Following some initial confusion regarding Government restrictions on movement during the ongoing Covid-19 pandemic, the latest guidelines have confirmed that children under the age of 18, whose parents are separated, can move between households. Consequently, if there is a Child Arrangement Order in place setting out contact provisions, then those arrangements can continue.
Nationally recognised family law expert, Rachel Spencer Robb, is a partner at Yorkshire based LCF Law and heads up the firm’s family law team. She has welcomed the clarification.
“The Children and Family Court Advisory and Support Service (CAFCASS) guidance recommends that to help children through these unsettling times, they should, wherever possible, continue with their usual routines, which includes spending time with both parents.
“Understandably parents will be concerned about the risk of infection for their children and other members of the households, but clear communication is really important right now. We would suggest that parents make every effort to carry out a sensible assessment of their particular, individual circumstances. Consideration must be given to the health of the children, the risk of infection and the presence of any vulnerable individuals in either parent’s household.
“It’s important to note that once parents agree to temporarily vary the terms of any court order, they should record this in a note, text or email. If one parent individually decides to suspend contact, due to the coronavirus restrictions, the Family Court has made it clear that if the ’word’ of any Child Arrangement Order is varied, then the ‘spirit’ must be delivered and safe, alternative contact arrangements must be put in place. Contact can be maintained using video link technology like FaceTime, WhatsApp, Zoom or Skype or, if this is not possible, telephone contact. It’s essential that children know that the other parent is safe and well for their own emotional stability.”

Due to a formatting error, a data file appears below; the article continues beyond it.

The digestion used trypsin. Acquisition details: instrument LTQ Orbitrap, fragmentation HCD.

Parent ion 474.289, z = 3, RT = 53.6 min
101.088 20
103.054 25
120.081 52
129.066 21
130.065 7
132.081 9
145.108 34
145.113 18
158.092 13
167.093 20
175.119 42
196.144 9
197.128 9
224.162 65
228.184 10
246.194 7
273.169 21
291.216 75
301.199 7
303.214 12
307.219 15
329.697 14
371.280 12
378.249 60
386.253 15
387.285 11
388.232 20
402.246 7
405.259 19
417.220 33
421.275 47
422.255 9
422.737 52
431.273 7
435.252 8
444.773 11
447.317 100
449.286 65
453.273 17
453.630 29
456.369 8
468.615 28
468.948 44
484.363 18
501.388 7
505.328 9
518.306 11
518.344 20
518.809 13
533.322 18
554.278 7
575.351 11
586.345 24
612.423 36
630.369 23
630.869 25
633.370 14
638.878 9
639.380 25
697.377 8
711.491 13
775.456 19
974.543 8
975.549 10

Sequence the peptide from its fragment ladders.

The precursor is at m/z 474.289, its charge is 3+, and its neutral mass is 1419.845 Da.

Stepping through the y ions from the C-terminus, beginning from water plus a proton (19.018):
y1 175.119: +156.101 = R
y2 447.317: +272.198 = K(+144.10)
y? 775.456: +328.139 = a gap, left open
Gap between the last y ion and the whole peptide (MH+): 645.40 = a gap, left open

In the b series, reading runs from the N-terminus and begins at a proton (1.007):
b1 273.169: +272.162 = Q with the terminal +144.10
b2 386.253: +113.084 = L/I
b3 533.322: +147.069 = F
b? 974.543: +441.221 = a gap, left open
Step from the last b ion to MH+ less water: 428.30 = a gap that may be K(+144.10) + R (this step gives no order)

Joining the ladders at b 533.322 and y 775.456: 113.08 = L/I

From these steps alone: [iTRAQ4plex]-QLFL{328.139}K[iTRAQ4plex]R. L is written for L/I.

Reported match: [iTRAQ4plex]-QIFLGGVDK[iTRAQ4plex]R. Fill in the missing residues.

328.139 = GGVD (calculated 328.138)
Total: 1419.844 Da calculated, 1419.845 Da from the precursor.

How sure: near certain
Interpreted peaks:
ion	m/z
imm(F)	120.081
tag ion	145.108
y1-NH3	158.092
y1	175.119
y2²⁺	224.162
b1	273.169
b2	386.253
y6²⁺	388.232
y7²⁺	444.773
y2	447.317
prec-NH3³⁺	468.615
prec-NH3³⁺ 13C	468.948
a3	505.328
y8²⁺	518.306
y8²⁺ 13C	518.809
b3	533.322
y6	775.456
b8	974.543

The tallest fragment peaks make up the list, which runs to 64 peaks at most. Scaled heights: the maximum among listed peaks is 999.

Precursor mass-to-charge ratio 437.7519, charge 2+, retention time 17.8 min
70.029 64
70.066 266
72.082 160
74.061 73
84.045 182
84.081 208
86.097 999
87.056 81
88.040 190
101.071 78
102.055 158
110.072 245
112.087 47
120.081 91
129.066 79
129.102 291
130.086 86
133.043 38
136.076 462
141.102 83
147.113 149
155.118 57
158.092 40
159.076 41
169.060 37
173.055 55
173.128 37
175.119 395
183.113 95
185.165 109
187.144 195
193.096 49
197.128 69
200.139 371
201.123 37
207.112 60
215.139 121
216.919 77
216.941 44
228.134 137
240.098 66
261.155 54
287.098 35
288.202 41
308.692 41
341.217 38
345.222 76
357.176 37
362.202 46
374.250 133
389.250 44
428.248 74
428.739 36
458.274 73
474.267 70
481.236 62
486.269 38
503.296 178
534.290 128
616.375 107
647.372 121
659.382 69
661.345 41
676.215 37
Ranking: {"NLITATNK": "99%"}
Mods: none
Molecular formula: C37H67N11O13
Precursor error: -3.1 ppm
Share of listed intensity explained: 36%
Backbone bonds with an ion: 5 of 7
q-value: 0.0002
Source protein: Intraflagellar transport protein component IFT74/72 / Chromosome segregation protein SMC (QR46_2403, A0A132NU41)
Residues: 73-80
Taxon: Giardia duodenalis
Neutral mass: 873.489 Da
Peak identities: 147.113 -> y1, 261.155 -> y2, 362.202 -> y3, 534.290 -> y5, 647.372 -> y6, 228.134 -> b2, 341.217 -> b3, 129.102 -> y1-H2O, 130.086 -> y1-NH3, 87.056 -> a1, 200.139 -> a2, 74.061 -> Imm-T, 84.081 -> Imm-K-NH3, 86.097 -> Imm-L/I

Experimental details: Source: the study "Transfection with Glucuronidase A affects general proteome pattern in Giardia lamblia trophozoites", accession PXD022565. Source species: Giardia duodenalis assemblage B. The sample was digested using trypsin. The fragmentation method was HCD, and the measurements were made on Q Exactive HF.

Any parent that suspends a child’s contact without the agreement of the other parent may have their decision scrutinised by the Family Court at a later date, according to The Right Honourable Sir Andrew McFarlane, who is the President of the Family Division and Head of Family Justice.
“It is therefore important that the decision to stop or vary contact can be evidenced as reasonable and proportionate in light of official Government advice regarding staying at home.”
For more information on the subject of arrangements for children from separated homes during the Covid-19 pandemic contact a member of the Family Law team at LCF Law. The team is available via telephone, Zoom, FaceTime and WhatsApp.